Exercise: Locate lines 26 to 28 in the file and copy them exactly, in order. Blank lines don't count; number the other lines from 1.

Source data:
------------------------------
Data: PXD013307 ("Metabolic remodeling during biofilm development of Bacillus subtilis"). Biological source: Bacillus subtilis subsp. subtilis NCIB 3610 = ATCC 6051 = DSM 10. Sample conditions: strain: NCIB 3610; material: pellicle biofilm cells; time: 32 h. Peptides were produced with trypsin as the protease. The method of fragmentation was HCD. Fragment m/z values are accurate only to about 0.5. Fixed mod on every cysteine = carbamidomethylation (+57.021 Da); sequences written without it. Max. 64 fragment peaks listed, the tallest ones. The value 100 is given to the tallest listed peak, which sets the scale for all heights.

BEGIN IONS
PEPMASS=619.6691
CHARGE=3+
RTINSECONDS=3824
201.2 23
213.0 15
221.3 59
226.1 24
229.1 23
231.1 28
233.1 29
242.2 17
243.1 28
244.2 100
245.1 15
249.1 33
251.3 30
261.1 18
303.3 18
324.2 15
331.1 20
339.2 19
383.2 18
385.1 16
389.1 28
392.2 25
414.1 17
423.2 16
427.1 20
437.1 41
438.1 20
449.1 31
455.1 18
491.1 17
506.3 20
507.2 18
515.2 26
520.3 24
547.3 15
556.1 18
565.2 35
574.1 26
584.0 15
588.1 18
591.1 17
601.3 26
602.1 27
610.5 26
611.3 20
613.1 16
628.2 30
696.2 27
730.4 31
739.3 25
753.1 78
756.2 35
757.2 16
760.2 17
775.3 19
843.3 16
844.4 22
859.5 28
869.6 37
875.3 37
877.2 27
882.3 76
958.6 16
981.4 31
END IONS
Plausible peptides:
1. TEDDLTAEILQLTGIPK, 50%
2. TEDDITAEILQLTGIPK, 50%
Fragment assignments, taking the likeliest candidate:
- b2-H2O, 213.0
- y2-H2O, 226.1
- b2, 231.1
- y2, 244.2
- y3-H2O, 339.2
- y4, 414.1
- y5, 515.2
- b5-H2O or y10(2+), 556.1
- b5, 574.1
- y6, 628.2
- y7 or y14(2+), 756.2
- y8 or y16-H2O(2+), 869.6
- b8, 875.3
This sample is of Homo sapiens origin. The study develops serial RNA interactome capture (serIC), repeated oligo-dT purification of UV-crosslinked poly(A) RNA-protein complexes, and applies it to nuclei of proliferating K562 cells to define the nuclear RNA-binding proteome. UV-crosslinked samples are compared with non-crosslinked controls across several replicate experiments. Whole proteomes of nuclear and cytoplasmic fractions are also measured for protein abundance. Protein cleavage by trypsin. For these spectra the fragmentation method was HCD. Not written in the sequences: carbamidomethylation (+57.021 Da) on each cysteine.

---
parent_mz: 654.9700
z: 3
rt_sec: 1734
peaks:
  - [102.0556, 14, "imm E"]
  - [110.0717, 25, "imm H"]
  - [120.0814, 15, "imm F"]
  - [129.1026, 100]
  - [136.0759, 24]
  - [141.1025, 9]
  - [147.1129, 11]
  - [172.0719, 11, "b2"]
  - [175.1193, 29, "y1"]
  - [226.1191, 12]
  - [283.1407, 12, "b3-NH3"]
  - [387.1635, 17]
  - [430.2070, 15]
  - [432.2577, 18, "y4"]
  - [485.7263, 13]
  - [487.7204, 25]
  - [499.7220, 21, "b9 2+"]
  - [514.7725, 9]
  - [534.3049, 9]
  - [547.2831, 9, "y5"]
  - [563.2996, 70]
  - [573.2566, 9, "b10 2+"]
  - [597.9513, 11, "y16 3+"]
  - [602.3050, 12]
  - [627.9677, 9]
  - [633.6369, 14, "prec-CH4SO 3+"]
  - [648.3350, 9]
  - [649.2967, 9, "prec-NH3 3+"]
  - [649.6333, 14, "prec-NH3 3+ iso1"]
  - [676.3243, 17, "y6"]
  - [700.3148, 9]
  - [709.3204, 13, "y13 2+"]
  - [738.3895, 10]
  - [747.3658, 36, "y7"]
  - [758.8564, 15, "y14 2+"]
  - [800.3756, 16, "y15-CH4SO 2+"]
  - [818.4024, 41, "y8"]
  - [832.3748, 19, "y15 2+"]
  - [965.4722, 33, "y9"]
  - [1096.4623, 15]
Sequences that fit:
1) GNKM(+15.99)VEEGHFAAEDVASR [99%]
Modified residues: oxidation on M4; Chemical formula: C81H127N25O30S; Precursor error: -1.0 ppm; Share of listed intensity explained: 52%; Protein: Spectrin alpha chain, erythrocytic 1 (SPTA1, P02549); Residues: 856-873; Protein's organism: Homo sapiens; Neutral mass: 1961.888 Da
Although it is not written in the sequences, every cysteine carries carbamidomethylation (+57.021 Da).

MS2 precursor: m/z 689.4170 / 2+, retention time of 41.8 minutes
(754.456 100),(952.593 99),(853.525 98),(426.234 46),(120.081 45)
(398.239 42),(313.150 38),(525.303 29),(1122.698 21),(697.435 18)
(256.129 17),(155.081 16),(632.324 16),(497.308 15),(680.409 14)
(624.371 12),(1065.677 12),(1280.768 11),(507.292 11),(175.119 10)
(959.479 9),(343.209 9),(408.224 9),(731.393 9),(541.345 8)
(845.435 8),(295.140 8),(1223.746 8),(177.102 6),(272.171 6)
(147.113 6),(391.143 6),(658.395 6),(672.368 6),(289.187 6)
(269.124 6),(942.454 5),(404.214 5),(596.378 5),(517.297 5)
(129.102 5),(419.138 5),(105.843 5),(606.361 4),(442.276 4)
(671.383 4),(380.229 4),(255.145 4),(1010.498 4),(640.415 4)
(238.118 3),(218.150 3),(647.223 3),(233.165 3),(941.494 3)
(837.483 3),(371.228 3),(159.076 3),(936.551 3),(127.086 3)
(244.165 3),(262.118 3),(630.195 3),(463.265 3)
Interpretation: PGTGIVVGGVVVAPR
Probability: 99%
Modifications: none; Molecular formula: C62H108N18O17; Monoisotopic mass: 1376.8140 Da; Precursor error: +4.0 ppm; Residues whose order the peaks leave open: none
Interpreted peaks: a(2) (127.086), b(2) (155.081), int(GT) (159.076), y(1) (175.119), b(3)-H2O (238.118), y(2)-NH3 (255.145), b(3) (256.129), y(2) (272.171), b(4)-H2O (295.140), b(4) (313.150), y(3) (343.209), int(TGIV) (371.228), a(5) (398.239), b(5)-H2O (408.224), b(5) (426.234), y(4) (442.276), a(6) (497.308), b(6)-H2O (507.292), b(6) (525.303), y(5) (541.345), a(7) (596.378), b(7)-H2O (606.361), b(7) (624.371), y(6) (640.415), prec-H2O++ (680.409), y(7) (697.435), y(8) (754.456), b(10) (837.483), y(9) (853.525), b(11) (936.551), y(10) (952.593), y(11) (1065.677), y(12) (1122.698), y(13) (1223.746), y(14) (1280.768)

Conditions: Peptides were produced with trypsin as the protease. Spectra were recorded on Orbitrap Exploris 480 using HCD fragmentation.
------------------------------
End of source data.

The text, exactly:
389.1 28
392.2 25
414.1 17